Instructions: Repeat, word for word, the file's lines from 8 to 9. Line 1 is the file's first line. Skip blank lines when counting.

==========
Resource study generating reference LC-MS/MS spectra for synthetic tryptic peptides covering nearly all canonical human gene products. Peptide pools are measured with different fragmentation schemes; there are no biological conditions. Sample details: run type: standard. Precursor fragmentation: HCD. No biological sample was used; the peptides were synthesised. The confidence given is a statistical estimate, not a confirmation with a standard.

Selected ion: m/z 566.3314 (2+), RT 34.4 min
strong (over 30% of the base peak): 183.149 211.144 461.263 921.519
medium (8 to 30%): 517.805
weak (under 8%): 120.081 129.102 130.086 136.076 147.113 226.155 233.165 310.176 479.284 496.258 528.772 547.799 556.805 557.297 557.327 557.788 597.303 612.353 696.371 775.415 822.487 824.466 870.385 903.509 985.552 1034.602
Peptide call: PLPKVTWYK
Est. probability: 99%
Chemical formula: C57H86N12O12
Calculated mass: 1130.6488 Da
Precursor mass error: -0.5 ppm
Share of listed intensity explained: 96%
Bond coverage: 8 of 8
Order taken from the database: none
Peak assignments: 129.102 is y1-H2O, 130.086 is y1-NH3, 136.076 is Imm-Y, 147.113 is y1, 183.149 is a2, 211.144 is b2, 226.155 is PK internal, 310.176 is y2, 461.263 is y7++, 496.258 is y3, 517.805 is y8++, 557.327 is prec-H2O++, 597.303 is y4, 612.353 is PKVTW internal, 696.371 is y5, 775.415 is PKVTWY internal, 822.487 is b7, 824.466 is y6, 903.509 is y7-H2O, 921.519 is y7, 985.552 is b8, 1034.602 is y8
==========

Chemical formula: C57H86N12O12
Calculated mass: 1130.6488 Da